The common cold is an unfortunate fact of life that affects every single person on the planet. The frigid, dry air of winter also allows the cold virus to spread more easily, which can make catching a cold even more miserable. While there is no cure for the common cold and it usually relatively benign, it can occasionally turn more serious. Here is what you should know.
There isn't a vaccine for preventing a cold, which is called by several different viruses, but there is a vaccination for the flu, which is caused by the influenza virus. If you get the flu, it can weaken your immune system, which can make you more susceptible to catching a cold. Making sure you eat properly, reduce stress, stay hydrated, and get plenty of rest can also help reduce the likelihood of catching a cold or developing complications.
What Is The Difference Between A Cold And The Flu?
It can be difficult to know which virus you have come down with when you get sick. A cold is generally milder than the flu, but complications can occur. Typically, a cold:
- Does not cause a fever
- Has hallmark symptoms like a runny or stuffy nose, watery itchy eyes, and a sore throat
- Doesn't produce body aches or vomiting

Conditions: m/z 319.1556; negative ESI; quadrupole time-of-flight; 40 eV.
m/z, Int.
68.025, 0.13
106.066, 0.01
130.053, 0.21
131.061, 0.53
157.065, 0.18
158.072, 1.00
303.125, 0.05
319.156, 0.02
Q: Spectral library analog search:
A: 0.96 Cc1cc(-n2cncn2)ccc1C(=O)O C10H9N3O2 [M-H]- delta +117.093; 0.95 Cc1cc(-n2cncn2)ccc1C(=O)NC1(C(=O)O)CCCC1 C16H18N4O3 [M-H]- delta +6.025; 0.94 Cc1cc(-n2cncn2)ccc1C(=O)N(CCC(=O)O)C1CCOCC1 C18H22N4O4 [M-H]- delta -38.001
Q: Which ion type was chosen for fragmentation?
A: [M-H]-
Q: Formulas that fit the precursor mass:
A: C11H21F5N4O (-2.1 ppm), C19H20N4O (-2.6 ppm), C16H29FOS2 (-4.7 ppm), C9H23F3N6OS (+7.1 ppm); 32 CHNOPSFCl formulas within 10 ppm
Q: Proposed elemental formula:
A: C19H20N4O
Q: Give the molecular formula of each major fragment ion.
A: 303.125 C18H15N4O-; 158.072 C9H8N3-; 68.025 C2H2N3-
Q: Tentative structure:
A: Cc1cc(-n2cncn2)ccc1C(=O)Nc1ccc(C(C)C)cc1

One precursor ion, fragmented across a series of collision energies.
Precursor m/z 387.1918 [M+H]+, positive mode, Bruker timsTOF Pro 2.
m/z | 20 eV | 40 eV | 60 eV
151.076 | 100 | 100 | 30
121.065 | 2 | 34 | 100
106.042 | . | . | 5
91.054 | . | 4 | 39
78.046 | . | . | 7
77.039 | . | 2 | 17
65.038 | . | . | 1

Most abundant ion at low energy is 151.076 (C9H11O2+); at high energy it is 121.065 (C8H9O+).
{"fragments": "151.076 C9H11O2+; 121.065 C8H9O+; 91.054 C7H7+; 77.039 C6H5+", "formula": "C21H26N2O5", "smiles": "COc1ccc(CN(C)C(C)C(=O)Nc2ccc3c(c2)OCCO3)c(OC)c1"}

When one gets the flu, the symptoms are more severe:
- A fever is common
- There are few nasal symptoms
- Vomiting, diarrhea, and body aches are common
- Complications can arise, especially in those with impaired immune systems
Both colds and the flu can result in respiratory issues, such as viral or bacterial pneumonia. In addition to those with impaired immune system, people who smoke or have weakened lungs are more susceptible.
When Should You See The Doctor?
A cold is caused by any number of viruses, but in some people, they can turn into bronchitis, a sinus infection, or pneumonia. Bronchitis is usually viral and is basically a severe cold that is centered in the chest. It will usually clear on its own, but some people may need breathing support or medications to help clear their lungs of mucous. Occasionally, bronchitis may be bacterial which may require antibiotics.
A cold virus can turn into a bacterial sinus infection, especially in people who have chronically inflamed sinuses. If the nasal mucous is thick and greenish in color and you have a cold that just seems like it is never going to go away, there is a good chance you have developed a sinus infection and should be seen.
In older people, infants, smokers, and those with impaired immune systems, a cold can quickly turn into pneumonia, which can be potentially life-threatening. A high fever, chills, and difficulty breathing may be indicative of pneumonia.
If you haven't yet gotten your flu vaccine or you feel your symptoms are more severe or are hanging around longer than usual, it's important to immediately visit your premier urgent care office.